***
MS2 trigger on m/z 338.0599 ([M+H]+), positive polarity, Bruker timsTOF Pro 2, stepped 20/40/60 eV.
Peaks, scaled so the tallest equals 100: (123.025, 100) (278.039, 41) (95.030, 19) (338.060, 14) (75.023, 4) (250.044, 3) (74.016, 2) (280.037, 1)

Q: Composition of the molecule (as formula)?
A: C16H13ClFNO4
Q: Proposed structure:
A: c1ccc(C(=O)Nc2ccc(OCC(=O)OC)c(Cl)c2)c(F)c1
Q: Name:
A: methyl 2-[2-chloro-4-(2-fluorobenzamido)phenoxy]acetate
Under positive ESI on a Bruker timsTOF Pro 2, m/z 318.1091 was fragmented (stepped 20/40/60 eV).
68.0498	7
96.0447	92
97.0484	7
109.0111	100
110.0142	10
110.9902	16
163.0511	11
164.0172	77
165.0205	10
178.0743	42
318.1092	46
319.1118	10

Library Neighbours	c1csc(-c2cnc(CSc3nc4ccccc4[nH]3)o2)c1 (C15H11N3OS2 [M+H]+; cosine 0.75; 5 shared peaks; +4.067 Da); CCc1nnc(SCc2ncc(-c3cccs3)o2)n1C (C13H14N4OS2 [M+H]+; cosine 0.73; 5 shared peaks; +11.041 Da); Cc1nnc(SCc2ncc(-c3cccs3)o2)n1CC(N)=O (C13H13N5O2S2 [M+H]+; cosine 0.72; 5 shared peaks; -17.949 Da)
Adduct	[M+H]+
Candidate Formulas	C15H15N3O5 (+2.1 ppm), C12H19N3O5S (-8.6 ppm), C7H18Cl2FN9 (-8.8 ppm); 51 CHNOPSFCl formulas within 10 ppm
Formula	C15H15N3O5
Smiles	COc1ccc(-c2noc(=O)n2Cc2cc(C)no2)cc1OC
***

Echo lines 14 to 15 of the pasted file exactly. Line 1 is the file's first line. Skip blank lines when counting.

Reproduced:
110.0142	10
110.9902	16